Tag: VMware vSphere

VMworld 2015 in the books

I’m coming off another vmworld and this one was pretty good. This year, we were back in San Fransisco at the Moscone Center. There were plenty great sessions, engaging speakers, opportunities to meet up with folks from past vmworld’s, networking, vendor parties and the party in AT&T park was the icing on the cake. The VWoman session was really enlightening as usual, but it was the same time as the hall crawl and it was not easy to blow that off. I really don’t like that they put both up against each other. It’s like they wanted the men to have the hall crawl all to themselves. #fail

One key highlight was seeing a woman I met at VMworld 2 years ago present a session this year. Sonya Ryherd from Cox Automotive did a session with her colleague, Chris Nakagaki, called, Introduction to Monitoring the Public Cloud with vRealize Operations Manager. They did a great job. It was one of those sessions where you walked away knowing something you didn’t know before. I was very intrigued and learned even more about what vRealize Operations could do. I’m installing it ASAP!

It’s very invigorating to walk away from the conferences with a renewed sense of direction and passion in what I do. Along with finding out about the new technologies and direction they’re headed, you discover features, flings, tips and tools that you’ve never knew existed. That’s like finding the prize in the cracker jack box. You knew it was there, but you didn’t know what that little gem would be.

The 1st things I’ll do when I get back to the office.

  • Plan for the upgrade to vSphere 6.0.
  • Upgrade tools to v10 before the sphere upgrade.
  • Deploy my ESXi lab in the cloud using Ravello & get ready for the VCP6 exam in 2016.
  • Install our newly purchased vRealize Operations

All in all,  a really good time this year, dare I say the best VMworld yet for me.  I ate at a number of wonderful restaurants:

  • The Cavalier
  • Flour + Water
  • Shalimar
  • Brenda’s Soul Food
  • Green Papaya (not wonderful, but I got my sushi fix)
  • Chipotle (like, who doesn’t eat here when at VMworld?)
  • Scoma’s
  • Ghirardelli’s

I won some cool swag:

  • Signed Tour de France jersey
  • $40 VMworld store gift card
  • 2 Starbuck’s gift cards
  • FitBit HR

And got plenty of t-shirts and swag to drag back to the east coast.

I have a ton of photos, but I’ll post just one.

A great way to end a day at VMworld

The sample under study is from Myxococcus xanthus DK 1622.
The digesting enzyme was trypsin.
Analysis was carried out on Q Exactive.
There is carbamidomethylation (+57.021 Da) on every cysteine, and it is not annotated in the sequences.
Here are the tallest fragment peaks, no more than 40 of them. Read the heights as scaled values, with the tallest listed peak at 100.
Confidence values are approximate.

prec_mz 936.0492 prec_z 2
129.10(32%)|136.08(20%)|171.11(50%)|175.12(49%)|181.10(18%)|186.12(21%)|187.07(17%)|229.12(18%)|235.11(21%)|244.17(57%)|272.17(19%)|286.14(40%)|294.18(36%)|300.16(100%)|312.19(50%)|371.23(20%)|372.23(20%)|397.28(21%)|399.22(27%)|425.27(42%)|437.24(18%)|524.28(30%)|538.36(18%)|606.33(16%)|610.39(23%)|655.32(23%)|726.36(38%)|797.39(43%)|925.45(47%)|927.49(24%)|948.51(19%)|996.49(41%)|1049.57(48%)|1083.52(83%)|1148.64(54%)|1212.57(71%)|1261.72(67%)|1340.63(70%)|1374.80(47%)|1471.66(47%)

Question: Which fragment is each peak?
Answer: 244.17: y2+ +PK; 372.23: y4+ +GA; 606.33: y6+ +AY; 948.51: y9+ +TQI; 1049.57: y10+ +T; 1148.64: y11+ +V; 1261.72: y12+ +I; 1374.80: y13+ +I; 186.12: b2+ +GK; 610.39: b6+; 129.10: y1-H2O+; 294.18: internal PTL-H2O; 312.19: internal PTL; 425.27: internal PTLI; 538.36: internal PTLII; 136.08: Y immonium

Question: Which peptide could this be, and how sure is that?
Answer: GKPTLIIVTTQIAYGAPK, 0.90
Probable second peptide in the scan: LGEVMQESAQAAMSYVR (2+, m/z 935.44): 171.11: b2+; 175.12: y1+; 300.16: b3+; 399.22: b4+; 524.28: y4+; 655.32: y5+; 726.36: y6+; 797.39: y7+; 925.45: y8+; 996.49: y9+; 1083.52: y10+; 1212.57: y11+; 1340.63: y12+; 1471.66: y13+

One sad note about the conference….I’m sad that It’ll be in Las Vegas next year, but I’ll try to be there. I’m not a woman that likes Hades very much.

See you next year (maybe)!

Be soical and share.

Configure and Install the Multipath Extension Module for vSphere and EqualLogic

The MEM (Multipath Extension Module)  by EqualLogic (EQL) handles path selection and load balancing to the storage array. Upon install, it will add another path selection policy called ‘dell_psp_eql_routed’ in addition to the 3 default policies. Using this PSP is ideal when you’re datastores reside on EQL since the module is written by EQL, it has been designed to perform more efficiently in regards to path selection and load balancing to the array.

Here is how I installed and configured MEM on my esxi hosts. I’m running ESXi 5.1 Update 1 with vSphere CLI installed on vCenter.

Prerequisite: Be sure to configure an iSCSI vSwitch for multipathing before installing MEM. Please read  TR1075 for more information on how to configure the vSwitch.

Download MEM from EQL support site. Login is required. Review the release notes, TR1074 as well as the installation & user guide before proceeding.

On the vCenter server,  launch vCenter client. From the home screen, open Update Manager and click on the patch repository tab. Click import patches and browse to the MEM offline bundle zip  and click next to upload.

import-mem-offline-bundle

browse-mem

upload-mem

Next, create a baseline. Enter a name and description for your new baseline, select ‘Host Extension’ then click next.

newbaseline1

Add the extension to the baseline. Click next.

newbaseline2

Review your  setting and click finish.

newbaseline3

Your newly created baseline is now listed under the Baselines and Groups tab.

baseline-and-groups

Now it’s time to install. Begin by putting your host into maintenance mode.Click the update manager tab of the host and click attach.

attachbaseline

Check the box next to the MEM install and click attach.

attachbaseline2

Highlight the attached baseline and click scan.
scanhost

Confirm that you’re scanning for patches and extensions. Remove the check next to upgrades. Click scan.

confirmscan

The host will now be labeled as non-compliant. Click remediate in the lower right corner.

remediate

Click next twice in the remediate wizard if you’re accepting the defaults. On the schedule window, type in a new task name and description (optional) and select a remediation time. I did mine immediately, but this task can be scheduled for a later time. Click next.

remediate-sched

Edit any host remediation options and click next. Edit any cluster remediation options and click next. Review your remediation settings and click finish.

review-remediate

Monitor the recent tasks pane to see the status of the installation. Upon completion, the host will be listed as compliant in the update manager tab.

compliant

 

Reboot.

From a system with vMware vSphere CLI installed on it, run the following command to verify the MEM installation. You will need the setup.pl script in order to run it. It’s included in the MEM download.

Enter the following command using your esxi hostname or IP:
# setup.pl --server=esxhostname_or_IP --query

Enter the credentials for the host. After a few moments, the command will display the version of the MEM installed, the default PSP that is now set as well as the vmkernal ports used by MEM.
verifymem

To list the new Dell EQL PSP as well as the defaults, use the following command:

# esxcli --server esxhostname_or_IP storage nmp psp list

Enter the credentials for the host.
listpsps

Multipathing is available immediately after installation. You can see the paths to the disk as well as the new PSP. On the host, go to the configuration tab+ hardware+storage+right-click the datastore + properties+ managed paths.

after-paths

This is what it looked like before the install:

before-paths

Here you can see that there were 2 active connections to each controller, however, only 1 was being used for I/O. Once MEM is installed, there are redundant active connections to each controller and the load is more evenly balanced.